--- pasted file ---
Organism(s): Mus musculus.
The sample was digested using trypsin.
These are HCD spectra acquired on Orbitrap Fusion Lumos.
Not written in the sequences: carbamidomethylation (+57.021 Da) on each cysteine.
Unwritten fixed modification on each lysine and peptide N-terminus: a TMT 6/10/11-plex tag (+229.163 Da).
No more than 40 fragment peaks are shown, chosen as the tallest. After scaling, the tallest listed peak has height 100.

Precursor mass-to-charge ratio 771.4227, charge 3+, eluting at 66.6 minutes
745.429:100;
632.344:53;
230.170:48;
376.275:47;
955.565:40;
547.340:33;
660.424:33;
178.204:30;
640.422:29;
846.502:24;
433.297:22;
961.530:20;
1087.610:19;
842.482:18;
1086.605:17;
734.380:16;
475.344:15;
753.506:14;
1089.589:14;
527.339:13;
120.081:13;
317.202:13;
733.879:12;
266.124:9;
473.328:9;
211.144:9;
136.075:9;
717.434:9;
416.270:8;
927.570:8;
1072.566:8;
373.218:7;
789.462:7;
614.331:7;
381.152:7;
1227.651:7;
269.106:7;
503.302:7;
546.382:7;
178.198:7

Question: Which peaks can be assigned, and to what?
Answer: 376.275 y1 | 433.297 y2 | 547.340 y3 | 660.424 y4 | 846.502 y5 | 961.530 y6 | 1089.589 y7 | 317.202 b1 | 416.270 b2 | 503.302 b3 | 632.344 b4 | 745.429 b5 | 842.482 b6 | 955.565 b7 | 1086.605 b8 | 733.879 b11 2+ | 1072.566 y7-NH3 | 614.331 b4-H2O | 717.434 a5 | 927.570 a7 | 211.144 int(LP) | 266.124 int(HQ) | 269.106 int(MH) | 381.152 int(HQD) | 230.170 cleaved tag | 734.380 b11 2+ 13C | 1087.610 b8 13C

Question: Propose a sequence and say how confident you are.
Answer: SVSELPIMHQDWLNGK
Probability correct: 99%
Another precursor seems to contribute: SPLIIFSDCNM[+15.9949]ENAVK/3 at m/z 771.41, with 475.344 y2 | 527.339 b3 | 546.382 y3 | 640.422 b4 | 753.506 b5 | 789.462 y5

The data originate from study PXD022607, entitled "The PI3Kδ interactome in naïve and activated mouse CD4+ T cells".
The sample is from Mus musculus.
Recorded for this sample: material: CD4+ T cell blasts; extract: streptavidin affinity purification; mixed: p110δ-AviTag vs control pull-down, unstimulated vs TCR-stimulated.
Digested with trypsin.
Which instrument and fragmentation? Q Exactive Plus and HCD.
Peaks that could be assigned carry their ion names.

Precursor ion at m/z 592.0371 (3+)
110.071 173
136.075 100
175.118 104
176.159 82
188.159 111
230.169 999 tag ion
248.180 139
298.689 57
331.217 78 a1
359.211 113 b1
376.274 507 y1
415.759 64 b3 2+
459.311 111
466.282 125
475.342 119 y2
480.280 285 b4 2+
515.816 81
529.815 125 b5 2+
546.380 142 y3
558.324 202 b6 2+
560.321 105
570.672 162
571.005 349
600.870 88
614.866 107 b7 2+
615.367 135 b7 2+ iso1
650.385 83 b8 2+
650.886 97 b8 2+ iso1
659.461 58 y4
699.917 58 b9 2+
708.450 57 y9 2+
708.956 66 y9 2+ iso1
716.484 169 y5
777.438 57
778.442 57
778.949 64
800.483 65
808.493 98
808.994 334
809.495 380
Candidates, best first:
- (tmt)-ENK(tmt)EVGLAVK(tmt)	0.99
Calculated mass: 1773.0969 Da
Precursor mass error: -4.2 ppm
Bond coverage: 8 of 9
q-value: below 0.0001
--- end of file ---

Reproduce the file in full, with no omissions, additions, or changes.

Organism(s): Mus musculus.
The sample was digested using trypsin.
These are HCD spectra acquired on Orbitrap Fusion Lumos.
Not written in the sequences: carbamidomethylation (+57.021 Da) on each cysteine.
Unwritten fixed modification on each lysine and peptide N-terminus: a TMT 6/10/11-plex tag (+229.163 Da).
No more than 40 fragment peaks are shown, chosen as the tallest. After scaling, the tallest listed peak has height 100.

Precursor mass-to-charge ratio 771.4227, charge 3+, eluting at 66.6 minutes
745.429:100;
632.344:53;
230.170:48;
376.275:47;
955.565:40;
547.340:33;
660.424:33;
178.204:30;
640.422:29;
846.502:24;
433.297:22;
961.530:20;
1087.610:19;
842.482:18;
1086.605:17;
734.380:16;
475.344:15;
753.506:14;
1089.589:14;
527.339:13;
120.081:13;
317.202:13;
733.879:12;
266.124:9;
473.328:9;
211.144:9;
136.075:9;
717.434:9;
416.270:8;
927.570:8;
1072.566:8;
373.218:7;
789.462:7;
614.331:7;
381.152:7;
1227.651:7;
269.106:7;
503.302:7;
546.382:7;
178.198:7

Question: Which peaks can be assigned, and to what?
Answer: 376.275 y1 | 433.297 y2 | 547.340 y3 | 660.424 y4 | 846.502 y5 | 961.530 y6 | 1089.589 y7 | 317.202 b1 | 416.270 b2 | 503.302 b3 | 632.344 b4 | 745.429 b5 | 842.482 b6 | 955.565 b7 | 1086.605 b8 | 733.879 b11 2+ | 1072.566 y7-NH3 | 614.331 b4-H2O | 717.434 a5 | 927.570 a7 | 211.144 int(LP) | 266.124 int(HQ) | 269.106 int(MH) | 381.152 int(HQD) | 230.170 cleaved tag | 734.380 b11 2+ 13C | 1087.610 b8 13C

Question: Propose a sequence and say how confident you are.
Answer: SVSELPIMHQDWLNGK
Probability correct: 99%
Another precursor seems to contribute: SPLIIFSDCNM[+15.9949]ENAVK/3 at m/z 771.41, with 475.344 y2 | 527.339 b3 | 546.382 y3 | 640.422 b4 | 753.506 b5 | 789.462 y5

The data originate from study PXD022607, entitled "The PI3Kδ interactome in naïve and activated mouse CD4+ T cells".
The sample is from Mus musculus.
Recorded for this sample: material: CD4+ T cell blasts; extract: streptavidin affinity purification; mixed: p110δ-AviTag vs control pull-down, unstimulated vs TCR-stimulated.
Digested with trypsin.
Which instrument and fragmentation? Q Exactive Plus and HCD.
Peaks that could be assigned carry their ion names.

Precursor ion at m/z 592.0371 (3+)
110.071 173
136.075 100
175.118 104
176.159 82
188.159 111
230.169 999 tag ion
248.180 139
298.689 57
331.217 78 a1
359.211 113 b1
376.274 507 y1
415.759 64 b3 2+
459.311 111
466.282 125
475.342 119 y2
480.280 285 b4 2+
515.816 81
529.815 125 b5 2+
546.380 142 y3
558.324 202 b6 2+
560.321 105
570.672 162
571.005 349
600.870 88
614.866 107 b7 2+
615.367 135 b7 2+ iso1
650.385 83 b8 2+
650.886 97 b8 2+ iso1
659.461 58 y4
699.917 58 b9 2+
708.450 57 y9 2+
708.956 66 y9 2+ iso1
716.484 169 y5
777.438 57
778.442 57
778.949 64
800.483 65
808.493 98
808.994 334
809.495 380
Candidates, best first:
- (tmt)-ENK(tmt)EVGLAVK(tmt)	0.99
Calculated mass: 1773.0969 Da
Precursor mass error: -4.2 ppm
Bond coverage: 8 of 9
q-value: below 0.0001